Snooker returns to the big time on Friday (31 July) courtesy of the rescheduled 2020 World Championships at Sheffield's Crucible Theatre, with the added good news that crowds will be in attendance for the first time since lockdown!
Not that the inclusion of an audience has proven popular with some players, including Ronnie O’Sullivan, but it all adds to what promises to be a real marathon with players cooped up in a bubble for a 17-day slog - and only the mentally tough will come out on top.
As witnessed via the recent Darts World Matchplay, the tournament saw a host of top seeds exiting early, resulting in a 100/1 winner who was making his debut in the tournament! Whether that will happen at the Crucible remains to be seen, but what occurred at the Matchplay serves notice that players are certainly finding things different since lockdown. Indeed, individuals with strong levels of both concentration and stamina with an ideal preparation may find themselves at an advantage over more fragile rivals, which could suit the likes of John Higgins, who made the last three Sheffield finals.
Last 10 World Championship Finals
|2019||Judd Trump (7)||John Higgins (5)||18-9|
|2018||Mark Williams (7)||John Higgins (5)||18-16|
|2017||Mark Selby (1)||John Higgins (6)||18-15|
|2016||Mark Selby (2)||Ding Junhui (Q)||18-14|
|2015||Stuart Bingham (10)||Shaun Murphy (8)||18-15|
|2014||Mark Selby (3)||Ronnie O’Sullivan (1)||18-14|
|2013||Ronnie O’Sullivan (1)||Barry Hawkins (15)||18-12|
|2012||Ronnie O’Sullivan (14)||Ali Carter (13)||18-11|
|2011||John Higgins (2)||Judd Trump (Q)||18-15|
|2010||Neil Robertson (9)||Graeme Dott (Q)||18-13|
One of the amazing facts from above is that the best snooker player of all-time, Ronnie O’Sullivan, hasn’t won the world crown since 2013, and he’ll no doubt be wanting to end that drought. Whether this year’s set-up will suit is another matter, but the Essex man does of course boast an excellent pedigree here - something the majority of past winners also shared.
Last 20 World Champions
|Year||Winner||Age||Seed||Form||Season best||UK best|| World best || World best |
|2019||J Trump||29||7||L64 SF SF||Won||Won||RU||QF|
|2018||M Williams||43||7||QF SF L16||Won||Won||Won||Not qualify|
|2017||M Selby||33||1||W QF L32||Won||Won||Won||Won|
|2016||M Selby||32||2||L32 W QF||Semi||Won||Won||L16|
|2015||S Bingham||38||10||L32 SF SF||Won||Semi||QF||Last 32|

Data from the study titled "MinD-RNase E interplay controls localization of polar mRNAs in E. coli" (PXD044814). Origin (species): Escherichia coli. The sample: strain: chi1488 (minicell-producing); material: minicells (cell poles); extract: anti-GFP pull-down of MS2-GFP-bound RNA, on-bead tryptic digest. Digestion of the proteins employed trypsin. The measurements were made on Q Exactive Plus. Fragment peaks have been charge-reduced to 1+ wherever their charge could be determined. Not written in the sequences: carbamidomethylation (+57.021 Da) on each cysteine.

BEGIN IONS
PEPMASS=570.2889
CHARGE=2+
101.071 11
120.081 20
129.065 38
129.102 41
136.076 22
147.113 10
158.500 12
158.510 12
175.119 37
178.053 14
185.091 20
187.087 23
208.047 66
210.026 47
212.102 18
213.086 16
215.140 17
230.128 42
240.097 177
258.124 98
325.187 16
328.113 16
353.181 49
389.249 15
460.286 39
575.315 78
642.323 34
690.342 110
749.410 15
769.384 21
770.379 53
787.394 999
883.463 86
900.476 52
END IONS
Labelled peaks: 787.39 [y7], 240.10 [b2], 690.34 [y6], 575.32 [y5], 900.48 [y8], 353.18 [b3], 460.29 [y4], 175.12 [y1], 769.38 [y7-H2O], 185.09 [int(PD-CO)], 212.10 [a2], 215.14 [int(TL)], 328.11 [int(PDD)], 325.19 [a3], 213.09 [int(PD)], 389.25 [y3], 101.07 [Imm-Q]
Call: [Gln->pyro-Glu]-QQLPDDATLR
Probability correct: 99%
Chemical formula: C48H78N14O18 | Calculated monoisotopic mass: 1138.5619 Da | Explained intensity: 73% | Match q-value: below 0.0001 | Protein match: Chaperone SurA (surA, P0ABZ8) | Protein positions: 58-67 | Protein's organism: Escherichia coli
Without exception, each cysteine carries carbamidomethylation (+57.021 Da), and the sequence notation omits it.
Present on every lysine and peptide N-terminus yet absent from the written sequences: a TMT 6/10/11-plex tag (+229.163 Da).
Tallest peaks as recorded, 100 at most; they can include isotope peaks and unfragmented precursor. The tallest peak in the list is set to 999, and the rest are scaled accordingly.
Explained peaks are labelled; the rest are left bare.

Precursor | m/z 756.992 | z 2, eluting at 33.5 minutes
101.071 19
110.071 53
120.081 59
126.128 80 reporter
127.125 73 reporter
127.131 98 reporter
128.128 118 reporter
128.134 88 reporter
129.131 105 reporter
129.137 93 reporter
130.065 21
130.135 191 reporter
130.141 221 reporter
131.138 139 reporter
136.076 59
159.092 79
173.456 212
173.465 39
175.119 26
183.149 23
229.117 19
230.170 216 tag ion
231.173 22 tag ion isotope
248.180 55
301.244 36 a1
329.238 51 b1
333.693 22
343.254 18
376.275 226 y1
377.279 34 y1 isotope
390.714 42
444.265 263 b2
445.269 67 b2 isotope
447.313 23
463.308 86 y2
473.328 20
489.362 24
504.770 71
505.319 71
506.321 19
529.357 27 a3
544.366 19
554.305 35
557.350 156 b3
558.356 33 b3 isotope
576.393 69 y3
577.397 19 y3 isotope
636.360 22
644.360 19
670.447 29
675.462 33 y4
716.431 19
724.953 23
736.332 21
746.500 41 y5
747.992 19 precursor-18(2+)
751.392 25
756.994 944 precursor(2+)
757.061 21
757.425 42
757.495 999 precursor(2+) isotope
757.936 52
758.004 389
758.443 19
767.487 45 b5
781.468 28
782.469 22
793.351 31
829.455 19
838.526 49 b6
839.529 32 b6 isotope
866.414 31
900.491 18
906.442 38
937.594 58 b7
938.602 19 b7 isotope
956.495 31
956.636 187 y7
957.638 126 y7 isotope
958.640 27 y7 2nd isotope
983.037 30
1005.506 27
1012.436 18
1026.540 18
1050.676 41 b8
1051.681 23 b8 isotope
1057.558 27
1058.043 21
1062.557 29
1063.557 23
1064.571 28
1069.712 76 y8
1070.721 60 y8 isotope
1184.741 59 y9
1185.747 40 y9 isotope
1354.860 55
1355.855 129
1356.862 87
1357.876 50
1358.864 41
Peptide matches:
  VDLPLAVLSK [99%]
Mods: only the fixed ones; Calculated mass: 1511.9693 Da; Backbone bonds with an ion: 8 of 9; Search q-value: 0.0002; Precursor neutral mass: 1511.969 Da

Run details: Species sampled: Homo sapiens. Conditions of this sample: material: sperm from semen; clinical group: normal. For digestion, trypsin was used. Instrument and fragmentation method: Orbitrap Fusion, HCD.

|2014||M Selby||30||3||QF L32 RU||RU||Won||RU||Last 16|
|2013||R O’Sullivan||37||1||- - L128||L128||Won||Won||Won|
|2012||R O’Sullivan||36||14||QF SF W||Won||Won||Won||QF|
|2011||J Higgins||35||2||W QF W||Won||Won||Won||Last 16|
|2010||N Robertson||28||9||L16 L16 L16||Won||QF||Semi||Semi|
|2009||J Higgins||33||5||RU L16 SF||Won||Won||Won||Last 16|
|2008||R O’Sullivan||32||5||L32 RU L16||Won||Won||Won||QF|
|2007||J Higgins||31||5||QF L32 L32||Semi||Won||Won||Last 32|
|2006||G Dott||27||14||L16 QF SF||Semi||QF||RU||Last 32|
|2005||S Murphy||22||(Q)||L48 L48 L32||L32||NQ||L32||Not qualify|
|2004||R O’Sullivan||28||3||QF QF QF||Won||Won||Won||Last 32|
|2003||M Williams||29||3||L16 QF SF||Won||Won||Won||Last 16|
|2002||P Ebdon||31||7||SF RU L16||RU||RU||RU||QF|
|2001||R O’Sullivan||25||4||L32 W L16||Won||Won||Semi||Last 32|
|2000||M Williams||26||3||RU QF W||Won||Won||RU||RU|
There are some interesting trends the majority of past winners displayed in their profile prior to winning the world title, including…
19 came from the top 14 seeds, a sequence interrupted just once in 2005
18 were aged 25-38
18 reached at least a semi-final during the current season
18 failed to win a tournament lat time out
17 made a quarter-final or better during their last three tournaments
15 were seeded 1-7, though only two No.1 seeds triumphed from 20 attempts
The above trends need respecting when eyeing up this year’s potential winner, and the fact 19 of the last 20 winners also came from the top 16 seeds suggests this year’s winner likely to emerge from the higher bracket, hence the following close-up featuring the world’s top 16.
JUDD TRUMP - “Ace”
Last 10 Worlds (latest first): W QF L32 L16 SF QF SF L16 RU - -
2019/20 best: Winner (Players Championship, World Open, International, German Masters, Ireland Open, Gibraltar Open)
Recent tournaments (latest first): SF W W
First round opponent: Tom Ford (Trump 1/9 v Ford 13/2)
The last 18 months witnessed a big shift in Judd Trump’s overall game, going from flashes of brilliance, to a consistent winning machine. That was none more clearer than when finally landing the big one itself at last year’s world championship, which proved Trump’s crowning moment. Even more impressive is how Trump has applied himself subsequently. Often a new world champion can go off the boil following Sheffield, but Trump reacted opposite in winning an astonishing six ranking titles this season, including two of the last three. While it’s going to take a big effort from one of his rivals to stop the “Juddernaut” at present, he still has one big stat to overcome, and that is the dismal record of first-time winners of the world crown returning to defend the title 12 months later - since moving to the Crucible in 1977, there were 17 first-time winners, and none defended the crown.